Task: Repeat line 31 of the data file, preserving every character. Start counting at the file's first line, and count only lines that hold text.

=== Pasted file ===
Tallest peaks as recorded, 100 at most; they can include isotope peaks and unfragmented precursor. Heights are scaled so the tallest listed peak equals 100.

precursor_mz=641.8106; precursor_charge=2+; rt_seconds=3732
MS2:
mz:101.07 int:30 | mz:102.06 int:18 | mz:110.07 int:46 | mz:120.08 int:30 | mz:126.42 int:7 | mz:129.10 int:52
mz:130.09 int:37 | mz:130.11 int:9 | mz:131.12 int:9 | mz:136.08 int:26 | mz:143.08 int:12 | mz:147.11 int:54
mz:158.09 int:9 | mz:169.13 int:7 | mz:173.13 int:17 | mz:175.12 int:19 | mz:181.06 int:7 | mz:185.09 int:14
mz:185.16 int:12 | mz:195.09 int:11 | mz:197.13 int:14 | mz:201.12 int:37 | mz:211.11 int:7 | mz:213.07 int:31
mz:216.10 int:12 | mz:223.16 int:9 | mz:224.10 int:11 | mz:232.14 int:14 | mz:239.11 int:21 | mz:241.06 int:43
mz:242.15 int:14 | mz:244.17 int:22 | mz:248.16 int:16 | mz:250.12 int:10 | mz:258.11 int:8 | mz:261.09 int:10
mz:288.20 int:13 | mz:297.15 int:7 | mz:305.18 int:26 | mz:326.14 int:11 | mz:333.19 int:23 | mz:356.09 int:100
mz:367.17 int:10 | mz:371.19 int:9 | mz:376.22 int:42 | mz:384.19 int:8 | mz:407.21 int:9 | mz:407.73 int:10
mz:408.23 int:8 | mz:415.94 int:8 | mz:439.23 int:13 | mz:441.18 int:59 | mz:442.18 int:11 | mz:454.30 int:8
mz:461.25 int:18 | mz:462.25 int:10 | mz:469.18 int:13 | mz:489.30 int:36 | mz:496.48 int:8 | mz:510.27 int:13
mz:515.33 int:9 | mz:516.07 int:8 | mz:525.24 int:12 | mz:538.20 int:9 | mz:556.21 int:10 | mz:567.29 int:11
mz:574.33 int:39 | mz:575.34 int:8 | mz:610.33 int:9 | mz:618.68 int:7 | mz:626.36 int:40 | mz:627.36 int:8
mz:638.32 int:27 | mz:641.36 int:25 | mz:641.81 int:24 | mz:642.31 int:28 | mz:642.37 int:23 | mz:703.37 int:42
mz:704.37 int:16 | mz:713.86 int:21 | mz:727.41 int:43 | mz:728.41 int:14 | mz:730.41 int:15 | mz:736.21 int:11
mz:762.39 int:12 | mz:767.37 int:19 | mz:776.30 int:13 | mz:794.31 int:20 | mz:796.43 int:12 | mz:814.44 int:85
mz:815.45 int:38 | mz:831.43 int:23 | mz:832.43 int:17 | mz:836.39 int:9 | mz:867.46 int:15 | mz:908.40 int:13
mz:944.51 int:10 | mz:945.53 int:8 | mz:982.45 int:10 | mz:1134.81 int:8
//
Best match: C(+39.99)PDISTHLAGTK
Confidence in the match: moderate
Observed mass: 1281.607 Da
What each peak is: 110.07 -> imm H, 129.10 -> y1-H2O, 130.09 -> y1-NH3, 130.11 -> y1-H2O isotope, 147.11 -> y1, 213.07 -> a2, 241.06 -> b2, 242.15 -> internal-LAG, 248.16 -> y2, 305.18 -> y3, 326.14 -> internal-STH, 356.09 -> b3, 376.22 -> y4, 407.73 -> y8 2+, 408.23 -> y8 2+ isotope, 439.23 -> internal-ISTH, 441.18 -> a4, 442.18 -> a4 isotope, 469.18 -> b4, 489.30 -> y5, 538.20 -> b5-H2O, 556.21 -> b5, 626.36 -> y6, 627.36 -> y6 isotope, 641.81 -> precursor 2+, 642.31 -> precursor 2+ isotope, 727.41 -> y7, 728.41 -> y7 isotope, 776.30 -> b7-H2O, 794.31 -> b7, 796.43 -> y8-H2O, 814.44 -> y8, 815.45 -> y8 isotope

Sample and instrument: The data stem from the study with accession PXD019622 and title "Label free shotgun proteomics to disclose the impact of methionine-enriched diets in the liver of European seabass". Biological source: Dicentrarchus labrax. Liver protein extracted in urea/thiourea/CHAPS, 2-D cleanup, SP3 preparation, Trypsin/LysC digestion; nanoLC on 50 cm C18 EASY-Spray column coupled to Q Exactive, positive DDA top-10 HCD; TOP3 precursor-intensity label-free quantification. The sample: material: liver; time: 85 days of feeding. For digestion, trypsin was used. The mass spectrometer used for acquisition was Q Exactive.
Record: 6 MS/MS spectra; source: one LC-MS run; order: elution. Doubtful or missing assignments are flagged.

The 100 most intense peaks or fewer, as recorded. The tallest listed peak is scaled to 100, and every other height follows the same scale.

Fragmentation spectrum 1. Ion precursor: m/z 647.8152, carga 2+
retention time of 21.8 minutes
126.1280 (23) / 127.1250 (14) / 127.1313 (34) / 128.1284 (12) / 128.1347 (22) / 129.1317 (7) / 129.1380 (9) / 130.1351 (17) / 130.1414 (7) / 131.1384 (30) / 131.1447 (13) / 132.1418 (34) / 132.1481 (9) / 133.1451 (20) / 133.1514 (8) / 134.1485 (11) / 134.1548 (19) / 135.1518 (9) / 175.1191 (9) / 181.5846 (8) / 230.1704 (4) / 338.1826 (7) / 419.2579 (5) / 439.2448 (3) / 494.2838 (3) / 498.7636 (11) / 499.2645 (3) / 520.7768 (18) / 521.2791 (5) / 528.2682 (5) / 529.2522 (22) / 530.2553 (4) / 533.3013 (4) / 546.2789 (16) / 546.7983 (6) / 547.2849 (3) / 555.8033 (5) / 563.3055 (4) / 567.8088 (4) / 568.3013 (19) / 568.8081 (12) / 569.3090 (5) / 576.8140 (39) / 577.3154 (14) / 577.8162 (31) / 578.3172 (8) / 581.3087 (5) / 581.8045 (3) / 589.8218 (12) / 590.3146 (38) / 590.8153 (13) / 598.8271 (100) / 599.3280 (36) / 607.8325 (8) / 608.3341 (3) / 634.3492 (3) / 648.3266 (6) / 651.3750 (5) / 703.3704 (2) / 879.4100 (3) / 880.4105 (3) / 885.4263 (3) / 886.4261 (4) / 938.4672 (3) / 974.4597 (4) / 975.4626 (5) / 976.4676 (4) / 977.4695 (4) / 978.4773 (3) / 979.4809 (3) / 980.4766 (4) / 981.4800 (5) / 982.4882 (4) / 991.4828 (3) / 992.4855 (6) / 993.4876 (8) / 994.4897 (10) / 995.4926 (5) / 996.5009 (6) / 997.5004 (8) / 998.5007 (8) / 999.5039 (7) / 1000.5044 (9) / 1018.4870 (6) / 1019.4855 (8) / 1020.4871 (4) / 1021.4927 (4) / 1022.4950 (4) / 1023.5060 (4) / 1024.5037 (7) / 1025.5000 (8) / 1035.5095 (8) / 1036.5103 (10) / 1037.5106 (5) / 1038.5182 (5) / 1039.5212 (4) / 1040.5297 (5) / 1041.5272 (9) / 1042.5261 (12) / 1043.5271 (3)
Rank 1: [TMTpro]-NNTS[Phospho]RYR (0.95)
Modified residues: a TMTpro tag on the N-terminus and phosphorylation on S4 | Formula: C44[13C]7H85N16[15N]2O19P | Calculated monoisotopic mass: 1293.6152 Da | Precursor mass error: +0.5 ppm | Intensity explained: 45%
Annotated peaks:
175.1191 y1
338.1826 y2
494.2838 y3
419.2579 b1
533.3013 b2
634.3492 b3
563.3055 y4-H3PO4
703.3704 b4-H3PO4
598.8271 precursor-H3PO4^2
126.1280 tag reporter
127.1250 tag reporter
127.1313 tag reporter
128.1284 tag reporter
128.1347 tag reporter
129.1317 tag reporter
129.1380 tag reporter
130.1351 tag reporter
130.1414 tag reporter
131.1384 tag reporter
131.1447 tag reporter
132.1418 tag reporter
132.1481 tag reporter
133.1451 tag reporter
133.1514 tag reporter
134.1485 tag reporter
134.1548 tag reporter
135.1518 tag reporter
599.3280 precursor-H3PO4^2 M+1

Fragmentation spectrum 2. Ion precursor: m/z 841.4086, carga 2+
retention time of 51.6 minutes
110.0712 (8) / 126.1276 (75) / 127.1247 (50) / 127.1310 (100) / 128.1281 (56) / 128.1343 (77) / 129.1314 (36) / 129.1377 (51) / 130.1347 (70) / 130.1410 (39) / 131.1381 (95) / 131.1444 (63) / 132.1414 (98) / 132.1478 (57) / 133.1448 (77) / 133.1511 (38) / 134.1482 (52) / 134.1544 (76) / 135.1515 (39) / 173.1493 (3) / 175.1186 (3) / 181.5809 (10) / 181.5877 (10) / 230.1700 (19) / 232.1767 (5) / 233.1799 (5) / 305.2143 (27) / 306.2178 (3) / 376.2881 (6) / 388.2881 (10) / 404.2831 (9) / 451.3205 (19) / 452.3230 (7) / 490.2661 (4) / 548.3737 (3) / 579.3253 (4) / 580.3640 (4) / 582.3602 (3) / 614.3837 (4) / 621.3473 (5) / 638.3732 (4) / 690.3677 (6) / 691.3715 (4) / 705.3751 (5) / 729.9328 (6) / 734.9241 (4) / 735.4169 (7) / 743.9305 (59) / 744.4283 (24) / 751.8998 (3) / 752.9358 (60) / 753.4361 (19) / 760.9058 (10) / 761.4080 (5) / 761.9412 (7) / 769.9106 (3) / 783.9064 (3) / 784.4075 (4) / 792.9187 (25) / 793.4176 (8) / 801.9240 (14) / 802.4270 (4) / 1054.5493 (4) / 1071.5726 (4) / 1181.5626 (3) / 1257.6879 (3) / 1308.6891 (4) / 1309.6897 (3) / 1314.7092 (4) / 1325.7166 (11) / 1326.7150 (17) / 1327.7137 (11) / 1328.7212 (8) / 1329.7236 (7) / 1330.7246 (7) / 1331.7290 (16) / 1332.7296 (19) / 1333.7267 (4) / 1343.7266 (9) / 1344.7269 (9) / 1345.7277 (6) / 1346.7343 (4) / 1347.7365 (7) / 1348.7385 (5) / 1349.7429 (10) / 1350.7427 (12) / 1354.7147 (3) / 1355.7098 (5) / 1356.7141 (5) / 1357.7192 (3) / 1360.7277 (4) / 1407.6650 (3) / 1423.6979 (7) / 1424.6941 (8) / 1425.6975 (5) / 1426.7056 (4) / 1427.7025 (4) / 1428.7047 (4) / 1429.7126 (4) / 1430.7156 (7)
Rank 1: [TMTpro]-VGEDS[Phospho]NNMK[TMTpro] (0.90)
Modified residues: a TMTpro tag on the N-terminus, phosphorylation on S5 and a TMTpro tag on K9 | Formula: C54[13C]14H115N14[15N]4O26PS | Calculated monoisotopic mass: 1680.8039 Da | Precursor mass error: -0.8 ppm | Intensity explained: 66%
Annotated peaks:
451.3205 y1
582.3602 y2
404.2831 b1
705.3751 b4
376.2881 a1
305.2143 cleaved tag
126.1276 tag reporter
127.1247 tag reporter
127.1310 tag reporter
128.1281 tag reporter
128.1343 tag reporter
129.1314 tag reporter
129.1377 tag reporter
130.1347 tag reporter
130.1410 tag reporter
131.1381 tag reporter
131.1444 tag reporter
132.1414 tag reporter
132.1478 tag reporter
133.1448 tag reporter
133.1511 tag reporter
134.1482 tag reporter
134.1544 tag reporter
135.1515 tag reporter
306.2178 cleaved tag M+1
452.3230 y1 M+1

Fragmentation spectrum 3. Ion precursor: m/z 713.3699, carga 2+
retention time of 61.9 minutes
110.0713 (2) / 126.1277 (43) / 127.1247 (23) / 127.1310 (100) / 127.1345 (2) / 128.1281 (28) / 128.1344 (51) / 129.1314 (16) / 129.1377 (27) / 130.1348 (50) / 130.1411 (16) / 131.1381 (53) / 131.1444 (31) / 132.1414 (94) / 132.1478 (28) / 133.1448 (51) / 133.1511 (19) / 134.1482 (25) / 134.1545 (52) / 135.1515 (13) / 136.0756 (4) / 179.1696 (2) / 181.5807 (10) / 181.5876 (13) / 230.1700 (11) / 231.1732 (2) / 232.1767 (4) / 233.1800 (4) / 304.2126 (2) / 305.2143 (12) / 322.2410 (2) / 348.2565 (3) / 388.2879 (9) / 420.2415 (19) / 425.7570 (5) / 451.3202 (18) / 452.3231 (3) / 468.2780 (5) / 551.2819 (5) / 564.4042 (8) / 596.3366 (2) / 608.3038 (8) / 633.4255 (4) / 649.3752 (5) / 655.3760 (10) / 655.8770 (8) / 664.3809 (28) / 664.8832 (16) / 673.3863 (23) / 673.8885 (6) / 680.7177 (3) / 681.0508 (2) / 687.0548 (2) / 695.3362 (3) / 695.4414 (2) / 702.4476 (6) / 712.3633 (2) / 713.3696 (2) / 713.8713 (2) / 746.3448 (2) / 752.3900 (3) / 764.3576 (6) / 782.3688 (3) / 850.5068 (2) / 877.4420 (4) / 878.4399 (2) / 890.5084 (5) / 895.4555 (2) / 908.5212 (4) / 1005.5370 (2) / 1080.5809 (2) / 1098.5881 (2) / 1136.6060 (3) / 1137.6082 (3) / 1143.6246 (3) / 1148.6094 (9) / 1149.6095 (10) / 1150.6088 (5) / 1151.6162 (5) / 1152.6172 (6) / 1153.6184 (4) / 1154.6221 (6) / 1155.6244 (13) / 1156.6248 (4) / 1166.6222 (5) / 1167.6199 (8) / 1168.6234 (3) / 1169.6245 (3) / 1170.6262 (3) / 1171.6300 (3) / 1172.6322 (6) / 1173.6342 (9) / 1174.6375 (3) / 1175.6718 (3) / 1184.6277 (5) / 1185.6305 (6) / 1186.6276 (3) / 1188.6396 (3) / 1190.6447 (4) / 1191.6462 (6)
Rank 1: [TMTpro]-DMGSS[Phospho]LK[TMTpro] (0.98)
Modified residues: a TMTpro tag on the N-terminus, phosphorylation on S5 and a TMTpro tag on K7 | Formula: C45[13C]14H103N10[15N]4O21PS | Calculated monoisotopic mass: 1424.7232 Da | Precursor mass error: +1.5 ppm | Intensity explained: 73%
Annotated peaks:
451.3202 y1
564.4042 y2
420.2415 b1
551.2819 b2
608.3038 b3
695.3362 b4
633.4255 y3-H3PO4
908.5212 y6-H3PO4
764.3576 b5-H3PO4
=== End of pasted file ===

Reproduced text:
126.1280 (23) / 127.1250 (14) / 127.1313 (34) / 128.1284 (12) / 128.1347 (22) / 129.1317 (7) / 129.1380 (9) / 130.1351 (17) / 130.1414 (7) / 131.1384 (30) / 131.1447 (13) / 132.1418 (34) / 132.1481 (9) / 133.1451 (20) / 133.1514 (8) / 134.1485 (11) / 134.1548 (19) / 135.1518 (9) / 175.1191 (9) / 181.5846 (8) / 230.1704 (4) / 338.1826 (7) / 419.2579 (5) / 439.2448 (3) / 494.2838 (3) / 498.7636 (11) / 499.2645 (3) / 520.7768 (18) / 521.2791 (5) / 528.2682 (5) / 529.2522 (22) / 530.2553 (4) / 533.3013 (4) / 546.2789 (16) / 546.7983 (6) / 547.2849 (3) / 555.8033 (5) / 563.3055 (4) / 567.8088 (4) / 568.3013 (19) / 568.8081 (12) / 569.3090 (5) / 576.8140 (39) / 577.3154 (14) / 577.8162 (31) / 578.3172 (8) / 581.3087 (5) / 581.8045 (3) / 589.8218 (12) / 590.3146 (38) / 590.8153 (13) / 598.8271 (100) / 599.3280 (36) / 607.8325 (8) / 608.3341 (3) / 634.3492 (3) / 648.3266 (6) / 651.3750 (5) / 703.3704 (2) / 879.4100 (3) / 880.4105 (3) / 885.4263 (3) / 886.4261 (4) / 938.4672 (3) / 974.4597 (4) / 975.4626 (5) / 976.4676 (4) / 977.4695 (4) / 978.4773 (3) / 979.4809 (3) / 980.4766 (4) / 981.4800 (5) / 982.4882 (4) / 991.4828 (3) / 992.4855 (6) / 993.4876 (8) / 994.4897 (10) / 995.4926 (5) / 996.5009 (6) / 997.5004 (8) / 998.5007 (8) / 999.5039 (7) / 1000.5044 (9) / 1018.4870 (6) / 1019.4855 (8) / 1020.4871 (4) / 1021.4927 (4) / 1022.4950 (4) / 1023.5060 (4) / 1024.5037 (7) / 1025.5000 (8) / 1035.5095 (8) / 1036.5103 (10) / 1037.5106 (5) / 1038.5182 (5) / 1039.5212 (4) / 1040.5297 (5) / 1041.5272 (9) / 1042.5261 (12) / 1043.5271 (3)